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  Text: John Adams (1735 - 1826).  

Image: portrait of John Paul Jones.In three remarkable careers - as a champion of American independence (1761-77), as an American diplomat in Europe (1778-88), and as the first vice-president (1789-97) and then the second president (1797-1801) of the United States - John Adams was a founder of the United States. Perhaps equally important is the legacy of his mind and spirit. In a pungent diary, vivid letters, learned tracts, and patriotic speeches he revealed himself as the patriarch of an illustrious family, a tough-minded philosopher of the republic, and a sage. Adams was not universally popular-he could be blunt, stubborn, impatient, and vain. More than one of his contemporaries used the term insane to describe some of his behavior. But all agreed on his probity and devotion to public service.

John Adams was born in Braintree (now Quincy), Massachusetts, on October 30, 1735, in a small saltbox house now part of Adams National Historical Park. He became the first of his family to go to college when he entered Harvard in 1751. There, and in six further years of intensive reading while he taught school and studied law in Worcester and Boston, he mastered the technicalities of his profession and the literature and learning of his day. By 1762, when he began 14 years of increasingly successful legal practice, he was well informed, ambitious, and public spirited. His most notable good fortune, however, occurred in 1764 when he married Abigail Smith. John Adams's marriage of 54 years to this wise, learned, strong-willed, passionate, and patriotic woman began the brilliant phase of Adams family history that produced their son John Quincy, his son Charles Francis, his sons Henry and Brooks, and numerous other distinguished progeny.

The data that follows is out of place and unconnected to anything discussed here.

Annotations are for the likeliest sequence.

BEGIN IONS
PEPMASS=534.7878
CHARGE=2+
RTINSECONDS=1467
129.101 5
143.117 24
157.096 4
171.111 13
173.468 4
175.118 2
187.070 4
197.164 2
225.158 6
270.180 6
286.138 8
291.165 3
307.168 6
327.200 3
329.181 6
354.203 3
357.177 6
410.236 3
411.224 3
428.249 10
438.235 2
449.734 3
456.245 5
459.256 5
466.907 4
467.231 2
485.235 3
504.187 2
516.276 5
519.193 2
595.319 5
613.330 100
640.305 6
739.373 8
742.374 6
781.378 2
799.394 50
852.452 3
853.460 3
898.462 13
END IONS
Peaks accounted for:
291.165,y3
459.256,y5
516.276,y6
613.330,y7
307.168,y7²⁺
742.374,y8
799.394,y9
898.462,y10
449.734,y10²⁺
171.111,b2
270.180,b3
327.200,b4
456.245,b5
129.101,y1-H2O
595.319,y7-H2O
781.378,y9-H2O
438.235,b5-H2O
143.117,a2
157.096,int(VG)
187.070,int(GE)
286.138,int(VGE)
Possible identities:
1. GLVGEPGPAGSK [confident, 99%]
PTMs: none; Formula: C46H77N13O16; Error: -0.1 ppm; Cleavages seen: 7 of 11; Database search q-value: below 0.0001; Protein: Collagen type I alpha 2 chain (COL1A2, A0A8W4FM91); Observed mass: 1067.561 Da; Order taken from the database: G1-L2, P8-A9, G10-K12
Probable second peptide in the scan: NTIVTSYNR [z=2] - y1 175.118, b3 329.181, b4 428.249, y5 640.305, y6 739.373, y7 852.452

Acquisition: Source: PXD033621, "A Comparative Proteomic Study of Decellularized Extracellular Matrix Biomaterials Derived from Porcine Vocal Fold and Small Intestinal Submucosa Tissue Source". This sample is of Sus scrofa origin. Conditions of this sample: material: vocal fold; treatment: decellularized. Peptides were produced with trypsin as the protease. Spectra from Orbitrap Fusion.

In 1761, John Adams began to write and act against British measures that he believed infringed on colonial liberties and the right of Massachusetts and the other colonies to self-government. Although he never wavered in his devotion to colonial rights and committed himself to independence as an unwelcome last resort, Adams's innate conservatism and sense of justice led him to an interesting choice in 1770. Adams and another prominent lawyer, Josiah Quincy, defended British soldiers who had fired on and killed several members of an unruly mob in Boston. Radicals branded the incident "the Boston Massacre," but Adams believed the soldiers deserved a fair hearing.

A delegate to the First and Second Continental Congresses, Adams led in the movement for independence. He served on the committee charged with preparing the Declaration of Independence with Thomas Jefferson, who called him "the pillar of its support on the floor of Congress." In 1779, Adams drafted the Massachusetts Constitution, which would later serve as a model for the U.S. Constitution. During the Revolutionary War he served in France and Holland in diplomatic roles, and helped negotiate the Treaty of Paris at the war's conclusion. From 1785 to 1788 he was Minister to the Court of St. James's (American ambassador to Great Britain), returning to be elected vice president under George Washington.